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Four American Leaders
by Charles William Eliot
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In religion Emerson was only a nineteenth-century non-conformist instead of a fifteenth or seventeenth century one. It was a fundamental article in his creed that, although conformity is the virtue in most request, "Whoso would be a man must be a non-conformist." In the midst of increasing luxury, and of that easygoing, unbelieving conformity which is itself a form of luxury, Boston, the birthplace of Emerson, may well remember with honor the generations of non-conformists who made her, and created the intellectual and moral climate in which Emerson grew up. Inevitably, to conformists and to persons who still accept doctrines and opinions which he rejected, he seems presumptuous and consequential. In recent days we have even seen the word "insolent" applied to this quietest and most retiring of seers. But have not all prophets and ethical teachers had something of this aspect to their conservative contemporaries? We hardly expect the messages of prophets to be welcome; they imply too much dissatisfaction with the present.

The essence of Emerson's teaching concerning man's nature is compressed into the famous verse:—

"So nigh is grandeur to our dust, So near is God to man, When Duty whispers low, Thou must, The youth replies, I can."

The cynic or the fall-of-man theologian replies—Grandeur indeed, say rather squalor and shame. To this ancient pessimism Emerson makes answer with a hard question—"We grant that human life is mean, but how did we find out that it was mean?" To this question no straight answer has been found, the common answer running in a circle. It is hard indeed to conceive of a measure which will measure depths but not heights; and besides, every measure implies a standard.

* * * * *

I have endeavored to set before you some of the practical results of Emerson's visions and intuitions, because, though quite unfit to expound his philosophical views, I am capable of appreciating some of the many instances in which his words have come true in the practical experience of my own generation. My own work has been a contribution to the prosaic, concrete work of building, brick by brick, the new walls of old American institutions of education. As a young man I found the writings of Emerson unattractive, and not seldom unintelligible. I was concerned with physical science, and with routine teaching and discipline; and Emerson's thinking seemed to me speculative and visionary. In regard to religious belief, I was brought up in the old-fashioned Unitarian conservatism of Boston, which was rudely shocked by Emerson's excursions beyond its well-fenced precincts. But when I had got at what proved to be my lifework for education, I discovered in Emerson's poems and essays all the fundamental motives and principles of my own hourly struggle against educational routine and tradition, and against the prevailing notions of discipline for the young; so when I was asked to speak to you to-night about him, although I realized my unfitness in many respects for such a function, I could not refuse the opportunity to point out how many of the sober, practical undertakings of to-day had been anticipated in all their principles by this solitary, shrewd, independent thinker, who, in an inconsecutive and almost ejaculatory way, wrought out many sentences and verses which will travel far down the generations.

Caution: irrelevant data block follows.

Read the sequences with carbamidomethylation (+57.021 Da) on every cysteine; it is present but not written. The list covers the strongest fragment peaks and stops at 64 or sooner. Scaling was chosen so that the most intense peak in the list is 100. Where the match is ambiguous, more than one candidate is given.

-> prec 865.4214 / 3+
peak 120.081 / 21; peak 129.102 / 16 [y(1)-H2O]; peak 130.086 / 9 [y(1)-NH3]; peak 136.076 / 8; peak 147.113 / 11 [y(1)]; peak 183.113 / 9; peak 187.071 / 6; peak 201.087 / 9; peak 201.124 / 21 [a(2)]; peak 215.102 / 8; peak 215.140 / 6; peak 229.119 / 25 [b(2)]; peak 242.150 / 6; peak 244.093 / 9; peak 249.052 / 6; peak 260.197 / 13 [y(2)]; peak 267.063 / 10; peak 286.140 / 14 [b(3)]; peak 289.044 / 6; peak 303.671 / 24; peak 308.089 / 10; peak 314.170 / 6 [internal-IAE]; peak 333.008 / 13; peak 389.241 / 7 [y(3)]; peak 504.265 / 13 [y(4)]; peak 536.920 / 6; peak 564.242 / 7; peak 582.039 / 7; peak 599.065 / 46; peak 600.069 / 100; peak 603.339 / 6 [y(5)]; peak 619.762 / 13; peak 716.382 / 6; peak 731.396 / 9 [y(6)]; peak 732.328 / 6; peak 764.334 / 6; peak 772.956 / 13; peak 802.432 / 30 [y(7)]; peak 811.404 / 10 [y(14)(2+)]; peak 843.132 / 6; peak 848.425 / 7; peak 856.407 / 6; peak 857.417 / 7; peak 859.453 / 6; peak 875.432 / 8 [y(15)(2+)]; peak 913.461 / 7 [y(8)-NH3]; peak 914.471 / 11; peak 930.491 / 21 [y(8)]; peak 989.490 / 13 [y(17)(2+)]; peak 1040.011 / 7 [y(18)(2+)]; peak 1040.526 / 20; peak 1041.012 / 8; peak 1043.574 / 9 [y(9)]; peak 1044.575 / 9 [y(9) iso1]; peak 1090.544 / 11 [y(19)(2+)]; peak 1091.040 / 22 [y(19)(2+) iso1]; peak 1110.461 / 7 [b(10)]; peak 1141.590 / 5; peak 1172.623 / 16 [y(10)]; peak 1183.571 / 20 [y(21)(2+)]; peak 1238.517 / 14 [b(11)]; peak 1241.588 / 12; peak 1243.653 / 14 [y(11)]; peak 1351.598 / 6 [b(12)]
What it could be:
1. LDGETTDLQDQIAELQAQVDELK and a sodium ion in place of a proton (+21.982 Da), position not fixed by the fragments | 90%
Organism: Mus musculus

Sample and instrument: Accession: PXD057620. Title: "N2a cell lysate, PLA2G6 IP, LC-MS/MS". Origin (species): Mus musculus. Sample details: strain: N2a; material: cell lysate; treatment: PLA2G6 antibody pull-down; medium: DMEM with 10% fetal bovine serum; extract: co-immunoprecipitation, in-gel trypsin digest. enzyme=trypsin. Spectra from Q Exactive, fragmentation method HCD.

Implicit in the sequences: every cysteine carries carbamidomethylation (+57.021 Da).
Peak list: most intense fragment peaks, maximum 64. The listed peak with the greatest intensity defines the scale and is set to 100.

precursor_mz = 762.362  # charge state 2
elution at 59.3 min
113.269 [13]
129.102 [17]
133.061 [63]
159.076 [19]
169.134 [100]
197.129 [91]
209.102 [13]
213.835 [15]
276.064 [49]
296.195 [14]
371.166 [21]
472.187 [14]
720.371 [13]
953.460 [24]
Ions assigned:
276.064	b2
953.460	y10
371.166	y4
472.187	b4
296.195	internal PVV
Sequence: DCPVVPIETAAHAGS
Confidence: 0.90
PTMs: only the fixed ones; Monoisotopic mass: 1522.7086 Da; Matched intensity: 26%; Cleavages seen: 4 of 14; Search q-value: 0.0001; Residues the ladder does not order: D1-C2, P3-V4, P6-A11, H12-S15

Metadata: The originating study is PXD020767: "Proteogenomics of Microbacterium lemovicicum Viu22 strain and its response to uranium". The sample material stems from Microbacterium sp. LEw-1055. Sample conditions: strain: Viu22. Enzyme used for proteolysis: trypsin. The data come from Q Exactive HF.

I was also interested in studying in this example the quality of prophets in general. We know a good deal about the intellectual ancestors and inspirers of Emerson; and we are sure that he drank deep at many springs of idealism and poetry. Plato, Confucius, Shakespeare, and Milton were of his teachers; Oken, Lamarck, and Lyell lent him their scientific theories; and Channing stirred the residuum which came down to him through his forbears from Luther, Calvin, and Edwards. All these materials he transmuted and moulded into lessons which have his own individual quality and bear his stamp. The precise limits of his individuality are indeterminable, and inquiry into them would be unprofitable. In all probability the case would prove to be much the same with most of the men that the world has named prophets, if we knew as much of their mental history as we know of Emerson's. With regard to the Semitic prophets and seers, it is reasonable to expect that as Semitic exploration and discovery advance, the world will learn much about the historical and poetical sources of their inspiration. Then the Jewish and Christian peoples may come nearer than they do now to Emerson's conceptions of inspiration and worship, of the naturalness of revelation and religion, and of the infinite capacities of man. Meantime, it is an indisputable fact that Emerson's thought has proved to be consonant with the most progressive and fruitful thinking and acting of two generations since his working time. This fact, and the sweetness, fragrance, and loftiness of his spirit, prophesy for him an enduring power in the hearts and lives of spiritually-minded men.

THE END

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